Study examining socioeconomic conditions places Austrian capital at apex of index while London, Paris and New York fail to make top 35.
Vienna is the world’s best city to live in; Baghdad is the worst, and London, Paris and New York do not even make it into the top 35, according to international research into quality of life.
German-speaking cities dominate the rankings in the 18th Mercer Quality of Life study, with Vienna joined by Zurich, Munich, Düsseldorf and Frankfurt in the top seven.
Paris has tumbled down the league, falling 10 places to 37th, just ahead of London at 39th, almost entirely because of the city’s vulnerability to terrorist attacks.
The study examined social and economic conditions, health, education, housing and the environment, and is used by big companies to assess where they should locate and how much they should pay staff.
Viennese-born Helena Hartlauer, 32, said she was not surprised at her city’s top position. The municipality’s social democratic government has a long tradition of investing in high-quality social housing, making Vienna almost uniquely affordable among major cities.
“I live in a 100sq metre turn-of-the-century apartment in a good area about 20 minutes’ walk into the city centre. But my rent is just €800 (£625) a month.” An equivalent apartment in London would cost upwards of £2,000, and even more in New York, ranked 44th in the table.
US cities perform relatively poorly in the study, largely because of issues around personal safety and crime. The highest ranking city in the US is San Francisco, at 28th; Boston is 34th. Canadian cities, led by Vancouver, far outrank their US rivals in the table.
“You don’t realise how safe Vienna is until you head abroad,” said Hartlauer. “We also have terrific public transport, with the underground working 24 hours at weekends, and it only costs €1 per trip.”
Vienna benefited enormously from the fall of the Berlin Wall, becoming the gateway to eastern European countries that often have historic ties to the former Austro-Hungarian empire.
“Our big USP is our geographic location,” said Martin Eichtinger, Austrian ambassdaor to London, who lived in Vienna for 20 years. “The fall of the Berlin Wall helped define Vienna as the hub for companies wanting to do business in central Europe.”
According to the World Bank, Austria has one of the highest figures for GDP per head in the world, just behind the US and ahead of Germany and Britain, although quite some way below neighbouring Switzerland.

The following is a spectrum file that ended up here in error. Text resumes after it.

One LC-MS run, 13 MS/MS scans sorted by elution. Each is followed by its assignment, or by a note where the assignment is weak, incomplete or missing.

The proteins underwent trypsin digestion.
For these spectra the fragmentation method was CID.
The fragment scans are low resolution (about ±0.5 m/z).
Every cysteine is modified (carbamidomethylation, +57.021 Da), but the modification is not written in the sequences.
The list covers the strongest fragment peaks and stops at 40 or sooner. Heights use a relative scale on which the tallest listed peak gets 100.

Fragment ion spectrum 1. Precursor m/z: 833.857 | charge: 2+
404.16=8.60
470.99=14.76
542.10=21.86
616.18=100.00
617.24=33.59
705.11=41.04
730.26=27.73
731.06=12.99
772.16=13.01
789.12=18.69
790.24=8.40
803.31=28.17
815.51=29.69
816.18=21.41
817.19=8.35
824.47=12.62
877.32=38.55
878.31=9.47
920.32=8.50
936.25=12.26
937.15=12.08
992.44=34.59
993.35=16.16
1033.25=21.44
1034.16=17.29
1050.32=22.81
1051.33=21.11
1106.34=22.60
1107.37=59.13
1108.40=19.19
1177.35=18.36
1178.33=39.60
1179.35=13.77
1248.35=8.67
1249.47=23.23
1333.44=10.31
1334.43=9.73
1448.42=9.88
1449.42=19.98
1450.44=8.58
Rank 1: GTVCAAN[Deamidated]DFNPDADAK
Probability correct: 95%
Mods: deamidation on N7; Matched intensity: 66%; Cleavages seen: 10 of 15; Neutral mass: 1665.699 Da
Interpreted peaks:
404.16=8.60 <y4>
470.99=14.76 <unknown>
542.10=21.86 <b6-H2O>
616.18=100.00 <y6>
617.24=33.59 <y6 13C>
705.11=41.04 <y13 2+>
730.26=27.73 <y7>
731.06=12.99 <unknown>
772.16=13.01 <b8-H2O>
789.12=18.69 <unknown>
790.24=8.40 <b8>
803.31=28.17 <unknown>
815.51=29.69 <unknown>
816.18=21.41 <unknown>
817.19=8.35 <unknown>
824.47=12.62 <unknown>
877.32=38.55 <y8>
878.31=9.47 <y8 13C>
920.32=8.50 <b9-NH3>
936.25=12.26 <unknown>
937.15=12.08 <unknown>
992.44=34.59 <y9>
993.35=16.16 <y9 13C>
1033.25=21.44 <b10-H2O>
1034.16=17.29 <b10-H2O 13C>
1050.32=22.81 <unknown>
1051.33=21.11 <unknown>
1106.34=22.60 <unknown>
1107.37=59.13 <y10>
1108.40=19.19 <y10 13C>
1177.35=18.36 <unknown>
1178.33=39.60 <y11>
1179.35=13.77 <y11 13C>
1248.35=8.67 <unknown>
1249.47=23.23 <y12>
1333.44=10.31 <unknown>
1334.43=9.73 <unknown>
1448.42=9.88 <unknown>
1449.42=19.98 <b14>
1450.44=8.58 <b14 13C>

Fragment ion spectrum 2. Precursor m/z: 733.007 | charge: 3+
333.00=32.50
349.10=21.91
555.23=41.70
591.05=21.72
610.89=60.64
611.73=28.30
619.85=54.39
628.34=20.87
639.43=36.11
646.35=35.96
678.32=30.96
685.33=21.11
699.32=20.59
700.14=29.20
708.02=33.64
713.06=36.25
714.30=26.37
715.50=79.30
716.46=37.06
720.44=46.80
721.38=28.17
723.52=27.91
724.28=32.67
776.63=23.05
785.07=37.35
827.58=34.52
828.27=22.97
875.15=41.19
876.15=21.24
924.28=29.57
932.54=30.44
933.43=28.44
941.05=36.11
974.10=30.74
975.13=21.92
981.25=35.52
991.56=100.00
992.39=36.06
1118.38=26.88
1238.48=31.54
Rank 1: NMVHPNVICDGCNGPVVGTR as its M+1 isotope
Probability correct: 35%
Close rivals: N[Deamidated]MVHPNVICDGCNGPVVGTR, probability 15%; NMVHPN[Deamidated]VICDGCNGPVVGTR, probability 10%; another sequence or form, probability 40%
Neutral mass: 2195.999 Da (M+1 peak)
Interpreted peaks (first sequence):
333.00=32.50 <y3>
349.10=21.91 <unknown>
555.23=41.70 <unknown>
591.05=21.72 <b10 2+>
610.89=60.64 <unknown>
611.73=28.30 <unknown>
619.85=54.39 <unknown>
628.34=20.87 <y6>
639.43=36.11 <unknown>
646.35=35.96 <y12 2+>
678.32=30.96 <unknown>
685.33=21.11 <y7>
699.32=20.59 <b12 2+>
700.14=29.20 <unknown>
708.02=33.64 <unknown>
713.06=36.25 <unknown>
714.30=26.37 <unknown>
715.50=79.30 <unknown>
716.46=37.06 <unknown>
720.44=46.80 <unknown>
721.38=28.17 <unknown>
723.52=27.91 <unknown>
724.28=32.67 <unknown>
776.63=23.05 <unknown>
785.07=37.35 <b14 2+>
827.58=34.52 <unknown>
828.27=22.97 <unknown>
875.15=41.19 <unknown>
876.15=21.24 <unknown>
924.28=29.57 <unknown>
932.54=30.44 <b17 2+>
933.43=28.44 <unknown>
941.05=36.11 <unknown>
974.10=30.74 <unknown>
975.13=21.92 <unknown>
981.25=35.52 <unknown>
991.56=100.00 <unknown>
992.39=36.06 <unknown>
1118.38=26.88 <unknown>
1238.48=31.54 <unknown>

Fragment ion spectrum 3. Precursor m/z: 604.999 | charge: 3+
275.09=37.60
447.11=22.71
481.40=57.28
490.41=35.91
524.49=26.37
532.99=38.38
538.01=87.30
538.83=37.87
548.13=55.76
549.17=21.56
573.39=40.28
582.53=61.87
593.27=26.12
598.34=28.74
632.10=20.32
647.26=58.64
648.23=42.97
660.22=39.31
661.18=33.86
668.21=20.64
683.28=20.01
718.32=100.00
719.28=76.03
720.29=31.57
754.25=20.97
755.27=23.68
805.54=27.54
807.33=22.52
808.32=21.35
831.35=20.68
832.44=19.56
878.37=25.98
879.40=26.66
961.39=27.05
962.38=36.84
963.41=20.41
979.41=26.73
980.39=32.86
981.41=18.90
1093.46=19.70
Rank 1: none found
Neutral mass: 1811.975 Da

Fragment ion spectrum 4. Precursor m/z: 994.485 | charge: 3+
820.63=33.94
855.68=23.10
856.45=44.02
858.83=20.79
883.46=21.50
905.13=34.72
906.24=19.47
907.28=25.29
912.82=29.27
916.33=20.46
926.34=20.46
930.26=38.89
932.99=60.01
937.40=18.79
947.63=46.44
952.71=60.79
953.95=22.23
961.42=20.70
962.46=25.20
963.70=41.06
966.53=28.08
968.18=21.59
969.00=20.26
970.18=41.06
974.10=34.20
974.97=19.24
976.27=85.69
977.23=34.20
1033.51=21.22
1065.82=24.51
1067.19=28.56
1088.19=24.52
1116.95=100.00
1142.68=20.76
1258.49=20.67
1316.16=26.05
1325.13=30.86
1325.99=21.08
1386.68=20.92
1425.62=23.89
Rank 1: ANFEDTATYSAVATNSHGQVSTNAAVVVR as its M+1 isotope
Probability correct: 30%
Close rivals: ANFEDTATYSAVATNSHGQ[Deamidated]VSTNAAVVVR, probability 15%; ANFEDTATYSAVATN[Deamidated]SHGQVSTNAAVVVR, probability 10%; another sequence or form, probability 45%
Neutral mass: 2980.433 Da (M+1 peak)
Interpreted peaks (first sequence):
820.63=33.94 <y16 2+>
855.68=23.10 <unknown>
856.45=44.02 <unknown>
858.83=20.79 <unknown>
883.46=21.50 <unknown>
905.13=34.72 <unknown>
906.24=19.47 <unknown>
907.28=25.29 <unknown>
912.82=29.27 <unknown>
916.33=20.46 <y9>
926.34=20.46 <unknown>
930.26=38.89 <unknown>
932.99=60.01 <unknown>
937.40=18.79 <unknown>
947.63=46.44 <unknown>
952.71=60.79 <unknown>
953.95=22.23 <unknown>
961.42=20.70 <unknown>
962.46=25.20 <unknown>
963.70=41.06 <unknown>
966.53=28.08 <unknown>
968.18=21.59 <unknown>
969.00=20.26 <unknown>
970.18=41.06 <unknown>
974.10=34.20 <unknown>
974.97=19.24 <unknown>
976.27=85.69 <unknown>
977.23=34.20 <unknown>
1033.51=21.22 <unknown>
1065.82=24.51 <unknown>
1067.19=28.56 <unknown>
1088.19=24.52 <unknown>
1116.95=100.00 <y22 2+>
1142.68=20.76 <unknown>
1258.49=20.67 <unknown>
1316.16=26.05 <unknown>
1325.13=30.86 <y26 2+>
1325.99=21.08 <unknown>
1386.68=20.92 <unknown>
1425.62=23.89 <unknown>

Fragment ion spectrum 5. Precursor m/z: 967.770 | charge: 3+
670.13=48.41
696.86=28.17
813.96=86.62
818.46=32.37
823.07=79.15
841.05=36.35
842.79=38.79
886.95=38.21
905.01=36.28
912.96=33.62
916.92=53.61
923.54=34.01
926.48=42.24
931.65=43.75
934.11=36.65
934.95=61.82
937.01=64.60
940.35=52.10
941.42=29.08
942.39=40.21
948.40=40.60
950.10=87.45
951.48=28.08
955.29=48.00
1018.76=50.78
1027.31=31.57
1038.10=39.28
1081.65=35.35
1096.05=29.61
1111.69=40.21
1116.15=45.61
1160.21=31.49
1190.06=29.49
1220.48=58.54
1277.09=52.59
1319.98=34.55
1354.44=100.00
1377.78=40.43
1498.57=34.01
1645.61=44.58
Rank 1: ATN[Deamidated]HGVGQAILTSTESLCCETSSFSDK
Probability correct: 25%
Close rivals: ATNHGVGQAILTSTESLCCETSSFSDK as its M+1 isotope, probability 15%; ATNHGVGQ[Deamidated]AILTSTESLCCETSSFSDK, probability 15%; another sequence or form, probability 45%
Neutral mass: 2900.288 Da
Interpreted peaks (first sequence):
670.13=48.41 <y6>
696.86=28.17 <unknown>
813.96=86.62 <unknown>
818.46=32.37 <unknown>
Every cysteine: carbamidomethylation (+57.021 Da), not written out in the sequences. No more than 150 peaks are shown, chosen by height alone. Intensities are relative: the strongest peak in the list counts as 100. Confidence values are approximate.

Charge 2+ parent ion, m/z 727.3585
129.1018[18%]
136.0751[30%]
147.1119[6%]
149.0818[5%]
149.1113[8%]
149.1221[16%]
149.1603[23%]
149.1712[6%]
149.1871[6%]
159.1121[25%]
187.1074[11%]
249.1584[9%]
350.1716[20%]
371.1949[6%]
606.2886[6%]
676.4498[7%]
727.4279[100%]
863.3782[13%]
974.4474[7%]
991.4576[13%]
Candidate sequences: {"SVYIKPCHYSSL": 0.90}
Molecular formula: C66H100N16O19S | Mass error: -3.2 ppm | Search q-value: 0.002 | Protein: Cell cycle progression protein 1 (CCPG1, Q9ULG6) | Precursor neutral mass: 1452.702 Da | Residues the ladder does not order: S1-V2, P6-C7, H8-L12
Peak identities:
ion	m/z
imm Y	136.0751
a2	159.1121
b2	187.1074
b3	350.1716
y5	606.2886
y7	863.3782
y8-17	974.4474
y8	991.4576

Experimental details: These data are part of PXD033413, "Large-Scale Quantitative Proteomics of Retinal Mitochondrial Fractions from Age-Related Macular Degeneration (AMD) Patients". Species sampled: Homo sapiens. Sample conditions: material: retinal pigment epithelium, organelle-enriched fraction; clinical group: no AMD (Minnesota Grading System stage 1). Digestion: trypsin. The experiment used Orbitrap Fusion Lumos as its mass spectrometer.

Zurich in Switzerland is named by Mercer as having the world’s second highest quality of life, but the Viennese say their city is far more fun. “There are more students in Vienna than any other German-speaking city,” said Hartlauer. “It’s a very fast growing, young and lively city,” she added – though she conceded she works for the city’s tourist board.
Vienna has long been overlooked by British weekend city break tourists, who instead flock to Barcelona or Berlin and tend to think of Austria as somewhere for skiing, lakes and mountains.
But after an increase in budget flights from regional British cities such as Manchester and Edinburgh, Vienna is fast catching up as a popular destination. In 2015 there were 588,000 British visitors to Vienna, up 18% on the year before. The flow is both ways; Eichtinger said London has become the No 1 city destination for Austrian visitors.
“Vienna has ranked top in the last seven published rankings,” said Mercer. “It scores highly in a number of categories; it provides a safe and stable environment to live in, a high level of public utilities and transport facilities, and good recreational facilities.”
The European migrant crisis, which has seen large numbers of refugees and asylum seekers pass through Vienna en route to Germany, has had little impact on the city of nearly 1.8 million people, said Eichtinger. “We have managed to accommodate 90,000 refugees in Austria, but the numbers have slowed in recent months.”
London has never been in the quality-of-life top 10, says Mercer, damaged by its poor scores for air pollution, traffic congestion and climate. After London, Edinburgh is the next-ranking British city, in 46th place.
Paris has suffered the biggest fall in this year’s rankings. “Paris has remained stable for several years but has this year dropped 10 places overall in the overall ranking,” said Mercer.
“The drop was essentially due to the terrorist attacks in 2015, however, it is important to highlight that safety issues are a very highly weighted factor within the ‘basket’ so any small adjustments can have a big impact on the ranking.”
Auckland in New Zealand was the highest ranking English-speaking city in the survey, in third place, followed by Vancouver in fifth. Australian cities also perform very highly in the survey, with Sydney 10th and Melbourne 15th. The Economist has consistently ranked Melbourne as the world’s most liveable city, although its survey has been criticised as too Anglocentric.
War and political unrest are behind all the worst-ranked cities in the world. Surprisingly, Damascus is named as only the seventh worst, ranked better than not just Baghdad but also Bangui in Central African Republic, Sana’a in Yemen, Port-au-Prince in Haiti, Khartoum in Sudan, and N’Djamena in Chad.
This feature originally appeared in The Guardian.